# [seqfan] Re: A combinatorial problem

Wed Aug 4 13:52:34 CEST 2010

```1) I mind partitions with taking account of order of summands (it is better say "compositions").
2) I err in the calculation of  Sum{j=1,...,n-1}L_j for n=4. We have L_1=1; since 2=2=1+1, then L_2=2*1+1=3; since 3=3=2+1=1+2=1+1+1, then L_3=3*2+2*1+2*1+1=11 and
Sum{j=1,...,n-1}L_j=1+3+11=15. Therefore, by the formula
a(p_1*p_2*p_3*p_4)=4*18*15=1080 (not 1368).

If anyone can confirm this result by a direct calculation?

Regards,

----- Original Message -----
From: Vladimir Shevelev <shevelev at bgu.ac.il>
Date: Wednesday, August 4, 2010 9:55
Subject: [seqfan] Re: A combinatorial problem
To: Sequence Fanatics Discussion list <seqfan at list.seqfan.eu>

> I get a recursion soluton when A is a finite set or,
> equivalently, I obtained a recursion for
>  a(p_1*p_2*...*p_n), where  a(n)=A179926(n). It is:
> a(p_1)=1 and for n>=2 we have
>
> a(p_1*p_2*...*p_n)=n*a(p_1*p_2*...*p_(n-1))*Sum{j=1,...,n-1}L_j,
>
> where
>
> L_j=SumProd{t=1,...,j}(i_t!*(i_t-1)!),
>
> where sum is over all partitions of j with parts i_t>=1.
>
> For n=1,2,3,4, I get 1,3,18,1368.
>
> More terms?
>
> Regards,
>
>
>
> ----- Original Message -----
> From: Vladimir Shevelev <shevelev at bgu.ac.il>
> Date: Tuesday, August 3, 2010 12:30
> Subject: [seqfan] Re: A combinatorial problem
> To: Sequence Fanatics Discussion list <seqfan at list.seqfan.eu>
>
> >    I would like indicate an equivalent multiset
> > formulation of the problem. For a given finite multiset
> > A we should, beginning with A, to get all submultisets of A,
> if,
> > by every step, we remove or join 1 element. How ways to do
> this?
> >   It is interesting even a subproblem, if A is a
> finite set.
> >   Maybe, anyone met such statement of  a problem?
> >
> > Regards,
> >
> > ----- Original Message -----
> > From: Vladimir Shevelev <shevelev at bgu.ac.il>
> > Date: Monday, August 2, 2010 22:59
> > Subject: [seqfan] Re: A combinatorial problem
> > To: Sequence Fanatics Discussion list <seqfan at list.seqfan.eu>
> >
> > > Yes, you are right:  here I use "arrangements" in this sense.
> > > Of course, a(45)=a(12) since a(n) is function of exponents
> of
> > > prime power factorization of n only (moreover, it is
> invariant
> > > with respect of permutations of them).
> > >
> > > Let us prove that, for n>=2, a(n)>=1. Let v(n) denote the
> > number
> > > of prime divisors of n. If  v(n)=1, n=p^a, then the
> > unique
> > > required arrangement of divisors is p^a, p^(a-1),...,p,1.
> > > Suppose that, for m with v(m)=k and with prime divisors
> > > p_1,...,p_k, a required arrangement  exists. Let it be
> > > d_1=m, d_2,...,d_tau(m).
> > > Consider now n=m*p_(k+1)^a. For divisors of n we have an
> > arrangement:> d_1*p_(k+1)^a =n,
> d_2*p_(k+1)^a,...,d_tau(m)*p_(k+1)^a,> > d_tau(m)*p_(k+1)^(a-1),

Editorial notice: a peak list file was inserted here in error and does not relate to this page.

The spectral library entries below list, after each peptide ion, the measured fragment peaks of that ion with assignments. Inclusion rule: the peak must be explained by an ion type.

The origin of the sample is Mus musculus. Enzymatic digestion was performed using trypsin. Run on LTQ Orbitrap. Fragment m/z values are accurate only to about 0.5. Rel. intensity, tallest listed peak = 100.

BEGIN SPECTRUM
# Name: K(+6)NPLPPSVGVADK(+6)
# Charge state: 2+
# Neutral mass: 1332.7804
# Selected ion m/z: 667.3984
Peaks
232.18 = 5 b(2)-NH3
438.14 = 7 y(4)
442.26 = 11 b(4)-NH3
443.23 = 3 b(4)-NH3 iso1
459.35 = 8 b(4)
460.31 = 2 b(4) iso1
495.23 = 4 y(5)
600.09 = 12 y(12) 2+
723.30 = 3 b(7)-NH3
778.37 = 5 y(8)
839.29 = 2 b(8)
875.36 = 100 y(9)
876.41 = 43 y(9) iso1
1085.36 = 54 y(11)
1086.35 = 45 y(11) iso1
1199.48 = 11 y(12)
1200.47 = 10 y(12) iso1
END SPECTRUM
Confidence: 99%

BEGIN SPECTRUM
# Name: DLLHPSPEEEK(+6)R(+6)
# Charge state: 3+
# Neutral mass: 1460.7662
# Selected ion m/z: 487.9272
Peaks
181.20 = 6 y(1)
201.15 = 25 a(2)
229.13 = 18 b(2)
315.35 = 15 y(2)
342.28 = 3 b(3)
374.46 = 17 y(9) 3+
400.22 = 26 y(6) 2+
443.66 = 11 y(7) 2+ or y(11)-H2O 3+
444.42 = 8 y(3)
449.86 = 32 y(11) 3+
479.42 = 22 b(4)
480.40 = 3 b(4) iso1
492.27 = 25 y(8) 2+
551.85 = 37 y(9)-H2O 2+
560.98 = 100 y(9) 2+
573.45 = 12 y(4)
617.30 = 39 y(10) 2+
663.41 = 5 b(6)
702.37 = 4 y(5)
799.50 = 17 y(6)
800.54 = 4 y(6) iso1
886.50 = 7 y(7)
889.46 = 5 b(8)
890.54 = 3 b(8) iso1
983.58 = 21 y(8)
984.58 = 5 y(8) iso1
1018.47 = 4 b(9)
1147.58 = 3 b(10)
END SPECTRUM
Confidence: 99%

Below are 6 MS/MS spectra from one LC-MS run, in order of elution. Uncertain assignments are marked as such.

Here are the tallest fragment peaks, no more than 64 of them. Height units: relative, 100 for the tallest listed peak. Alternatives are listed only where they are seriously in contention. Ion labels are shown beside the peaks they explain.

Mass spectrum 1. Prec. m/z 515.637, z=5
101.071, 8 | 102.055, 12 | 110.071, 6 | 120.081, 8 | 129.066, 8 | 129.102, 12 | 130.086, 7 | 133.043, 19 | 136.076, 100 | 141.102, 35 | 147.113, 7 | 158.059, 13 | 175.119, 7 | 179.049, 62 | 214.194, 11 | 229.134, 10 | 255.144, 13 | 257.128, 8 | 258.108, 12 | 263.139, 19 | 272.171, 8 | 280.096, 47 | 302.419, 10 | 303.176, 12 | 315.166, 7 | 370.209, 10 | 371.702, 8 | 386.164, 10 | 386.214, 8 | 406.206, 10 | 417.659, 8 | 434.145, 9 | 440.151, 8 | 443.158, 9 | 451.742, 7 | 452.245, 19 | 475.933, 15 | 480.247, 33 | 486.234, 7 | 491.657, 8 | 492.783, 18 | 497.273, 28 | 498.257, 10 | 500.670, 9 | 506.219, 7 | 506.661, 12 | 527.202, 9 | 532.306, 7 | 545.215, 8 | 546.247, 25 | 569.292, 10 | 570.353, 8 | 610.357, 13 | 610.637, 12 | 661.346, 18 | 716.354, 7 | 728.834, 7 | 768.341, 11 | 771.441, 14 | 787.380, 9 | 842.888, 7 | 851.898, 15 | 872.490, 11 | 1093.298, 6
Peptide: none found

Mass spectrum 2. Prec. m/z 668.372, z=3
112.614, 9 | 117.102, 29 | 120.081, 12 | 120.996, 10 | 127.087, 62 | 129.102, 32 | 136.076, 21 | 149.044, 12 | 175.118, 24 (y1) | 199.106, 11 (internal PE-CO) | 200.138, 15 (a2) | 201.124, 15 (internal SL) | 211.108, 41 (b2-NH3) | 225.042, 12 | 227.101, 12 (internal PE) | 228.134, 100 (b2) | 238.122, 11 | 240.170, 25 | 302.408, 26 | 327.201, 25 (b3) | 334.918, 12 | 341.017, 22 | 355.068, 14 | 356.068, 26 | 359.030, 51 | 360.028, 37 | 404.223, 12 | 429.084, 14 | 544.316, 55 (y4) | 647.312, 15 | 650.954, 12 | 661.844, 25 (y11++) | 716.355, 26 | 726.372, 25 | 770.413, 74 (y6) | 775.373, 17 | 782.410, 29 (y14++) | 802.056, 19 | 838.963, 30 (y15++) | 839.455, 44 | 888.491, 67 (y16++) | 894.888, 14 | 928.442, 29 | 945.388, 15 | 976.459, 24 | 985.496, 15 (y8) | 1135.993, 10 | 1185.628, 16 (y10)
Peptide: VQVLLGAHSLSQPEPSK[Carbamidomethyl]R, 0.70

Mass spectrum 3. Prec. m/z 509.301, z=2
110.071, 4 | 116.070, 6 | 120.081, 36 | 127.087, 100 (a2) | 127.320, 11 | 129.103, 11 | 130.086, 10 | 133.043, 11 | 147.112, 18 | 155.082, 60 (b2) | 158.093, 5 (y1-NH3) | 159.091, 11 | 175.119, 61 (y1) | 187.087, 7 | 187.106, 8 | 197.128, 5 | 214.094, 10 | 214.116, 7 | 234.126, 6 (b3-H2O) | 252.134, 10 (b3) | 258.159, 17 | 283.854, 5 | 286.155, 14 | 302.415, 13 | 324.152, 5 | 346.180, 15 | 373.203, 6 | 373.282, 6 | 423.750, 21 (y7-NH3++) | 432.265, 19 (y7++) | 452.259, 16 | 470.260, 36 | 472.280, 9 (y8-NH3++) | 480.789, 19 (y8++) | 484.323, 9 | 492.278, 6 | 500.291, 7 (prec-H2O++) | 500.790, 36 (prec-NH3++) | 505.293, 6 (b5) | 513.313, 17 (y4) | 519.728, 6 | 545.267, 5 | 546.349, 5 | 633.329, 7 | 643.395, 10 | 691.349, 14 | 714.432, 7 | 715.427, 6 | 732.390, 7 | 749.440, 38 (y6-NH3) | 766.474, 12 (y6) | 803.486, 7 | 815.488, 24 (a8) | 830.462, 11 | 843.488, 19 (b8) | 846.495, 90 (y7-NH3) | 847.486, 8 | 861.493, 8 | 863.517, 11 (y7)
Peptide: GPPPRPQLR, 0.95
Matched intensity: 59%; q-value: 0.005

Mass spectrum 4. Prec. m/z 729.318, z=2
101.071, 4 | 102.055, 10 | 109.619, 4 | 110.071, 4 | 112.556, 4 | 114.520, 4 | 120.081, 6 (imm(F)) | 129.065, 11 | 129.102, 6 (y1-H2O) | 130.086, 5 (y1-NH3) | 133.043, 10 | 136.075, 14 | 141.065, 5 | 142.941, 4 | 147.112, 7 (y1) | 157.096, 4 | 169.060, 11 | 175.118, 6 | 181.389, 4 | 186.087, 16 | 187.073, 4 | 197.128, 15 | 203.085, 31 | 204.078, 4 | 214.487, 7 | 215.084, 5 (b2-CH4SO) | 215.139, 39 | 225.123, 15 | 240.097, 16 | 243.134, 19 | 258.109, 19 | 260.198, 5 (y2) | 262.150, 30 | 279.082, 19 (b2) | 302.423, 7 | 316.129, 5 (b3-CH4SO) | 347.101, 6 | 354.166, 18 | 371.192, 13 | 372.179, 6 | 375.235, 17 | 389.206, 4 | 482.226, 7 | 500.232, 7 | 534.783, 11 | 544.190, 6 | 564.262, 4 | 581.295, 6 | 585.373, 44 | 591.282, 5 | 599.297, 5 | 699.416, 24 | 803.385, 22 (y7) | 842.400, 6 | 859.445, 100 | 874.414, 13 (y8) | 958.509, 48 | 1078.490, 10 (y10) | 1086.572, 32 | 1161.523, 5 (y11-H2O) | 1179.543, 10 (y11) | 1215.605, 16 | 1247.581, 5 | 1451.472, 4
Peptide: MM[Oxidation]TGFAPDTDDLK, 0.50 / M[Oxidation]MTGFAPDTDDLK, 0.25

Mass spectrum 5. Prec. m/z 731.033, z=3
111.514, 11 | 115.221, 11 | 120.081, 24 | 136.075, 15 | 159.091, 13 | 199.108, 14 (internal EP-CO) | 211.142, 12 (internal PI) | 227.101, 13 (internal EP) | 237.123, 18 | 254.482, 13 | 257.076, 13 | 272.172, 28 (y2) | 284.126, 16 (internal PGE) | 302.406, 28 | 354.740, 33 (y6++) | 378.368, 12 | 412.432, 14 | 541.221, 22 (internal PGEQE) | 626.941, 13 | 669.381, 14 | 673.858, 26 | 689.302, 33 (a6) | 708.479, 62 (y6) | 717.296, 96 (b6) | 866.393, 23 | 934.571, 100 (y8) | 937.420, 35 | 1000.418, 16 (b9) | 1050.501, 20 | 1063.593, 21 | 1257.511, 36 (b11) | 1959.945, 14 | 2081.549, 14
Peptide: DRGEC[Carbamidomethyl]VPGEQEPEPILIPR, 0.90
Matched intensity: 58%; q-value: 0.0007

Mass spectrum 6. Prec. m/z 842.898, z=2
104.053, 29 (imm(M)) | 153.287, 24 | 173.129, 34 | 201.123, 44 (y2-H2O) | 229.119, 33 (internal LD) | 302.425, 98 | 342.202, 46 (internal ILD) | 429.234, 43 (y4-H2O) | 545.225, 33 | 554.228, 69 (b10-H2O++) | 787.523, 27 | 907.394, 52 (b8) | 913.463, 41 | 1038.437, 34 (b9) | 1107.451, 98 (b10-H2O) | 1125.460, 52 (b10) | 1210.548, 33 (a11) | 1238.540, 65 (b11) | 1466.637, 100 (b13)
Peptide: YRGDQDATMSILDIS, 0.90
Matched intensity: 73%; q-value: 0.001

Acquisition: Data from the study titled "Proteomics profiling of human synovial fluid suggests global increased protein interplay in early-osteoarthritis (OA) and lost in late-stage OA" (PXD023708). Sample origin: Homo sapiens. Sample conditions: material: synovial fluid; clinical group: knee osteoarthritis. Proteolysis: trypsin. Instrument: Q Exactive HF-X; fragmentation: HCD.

> d_(tau(m)-1)*p_(k+1)^(a-
> > > 1),...,d_1*p_(k+1)^(a-1),
> > >  d_1*p_(k+1)^(a-2),...,d_tau(m)*p_(k+1)^(a-2), ...
> > > such that, finally, we obtain a required arrangement for
> > > divisors of n.
> > >
> > > Using this idea, for n=p_1^a_1*p_2^a_2*...*p_k^a_k, we have
> > >
> > > a(n)>=Sum {i=1,...,k}a(n/p_i^a_i)+Sum
> > >
> >
> {1<=i<j<=k}a(n/(p_i^a_i*p_j^a_j))*a(p_i^a_i*p_j^a_j)+...Therefore,on every subsequence of the form n_1,n_2,... ,when v(n_1)<v(n_2)<..., sequence a(n_i) grows very fast.
> > >
> > > Regards,
> > >
> > >
> > > ----- Original Message -----
> > > From: Alois Heinz <heinz at hs-heilbronn.de>
> > > Date: Monday, August 2, 2010 21:57
> > > Subject: [seqfan] Re: A combinatorial problem
> > > To: Sequence Fanatics Discussion list <seqfan at list.seqfan.eu>
> > >
> > > >
> > > > By "arrangements" you probably mean "permutations", see also
> > > > http://mathworld.wolfram.com/Arrangement.html
> > > >
> > > > I computed different values of A179926(n) for the
> following n:
> > > > 12, 18, 20, 28, 30, 36, 42, 44, 45
> > > >
> > > > First example: A179926(12)=3:
> > > >  [12, 6, 3, 1, 2, 4]
> > > >  [12, 4, 2, 6, 3, 1]
> > > >  [12, 4, 2, 1, 3, 6]
> > > > Last example: A179926(45)=3:
> > > >  [45, 15, 5, 1, 3, 9]
> > > >  [45, 9, 3, 15, 5, 1]
> > > >  [45, 9, 3, 1, 5, 15]
> > > >
> > > > seq (A179926(n), n=1..120);
> > > >  0, 1, 1, 1, 1, 2, 1, 1, 1, 2, 1, 3, 1, 2, 2,
> > > >  1, 1, 3, 1, 3, 2, 2, 1, 4, 1, 2, 1, 3, 1, 18,
> > > >  1, 1, 2, 2, 2, 8, 1, 2, 2, 4, 1, 18, 1, 3, 3,
> > > >  2, 1, 5, 1, 3, 2, 3, 1, 4, 2, 4, 2, 2, 1, 106,
> > > >  1, 2, 3, 1, 2, 18, 1, 3, 2, 18, 1, 17, 1, 2,
> > > >  3, 3, 2, 18, 1, 5, 1, 2, 1, 106, 2, 2, 2, 4,
> > > >  1, 106, 2, 3, 2, 2, 2, 6, 1, 3, 3, 8, 1, 18,
> > > >  1, 4, 18, 2, 1, 17, 1, 18, 2, 5, 1, 18, 2, 3,
> > > >  3, 2, 2, 572
> > > >
> > > > Alois
> > > >
> > > > Vladimir Shevelev schrieb:
> > > > > Dear SeqFans,
> > > > >
> > > > > I have submitted the following sequence:
> > > > >
> > > > > %I A179926
> > > > > %S A179926
> > > >
> > >
> >
> 0,1,1,1,1,2,1,1,1,2,1,2,1,2,2,1,1,2,1,2,2,2,1,4,1,2,1,2,1,12,1,1,2,2,2,> %T A179926 2,1,2,2,4,1,12,1,2,2,2,1
> > > > > %N A179926 a(n) is the number of arrangements of all
> > > divisors
> > > > of n of the form d_1=n, d_2, d_3,...,d_tau(n) such that
> > > > d_(i+1)/d_i is prime or 1/prime
> > > > > %C A179926 In view of formulas given below, there are
> many
> > > > common first terms with A001221.
> > > > > %F A179926 a(p^k)=1, a(p*q)=a(p^2*q)=a(p^2*q^2)=2,
> > > a(p^3*q)=4,
> > > > a(pqr)=12 (here p,q,r are distinct primes, k>=1).
> > > > > %Y A179926 A000005 A001221
> > > > > %K A179926 nonn
> > > > > %O A179926 1,1
> > > > >
> > > > > More terms? More formulas? Corrections?
> > > > >
> > > > > Regards,
> > > > > Vladimir
> > > > >
> > > > >  Shevelev Vladimir‎
> > > > >
> > > >
> > > >
> > > >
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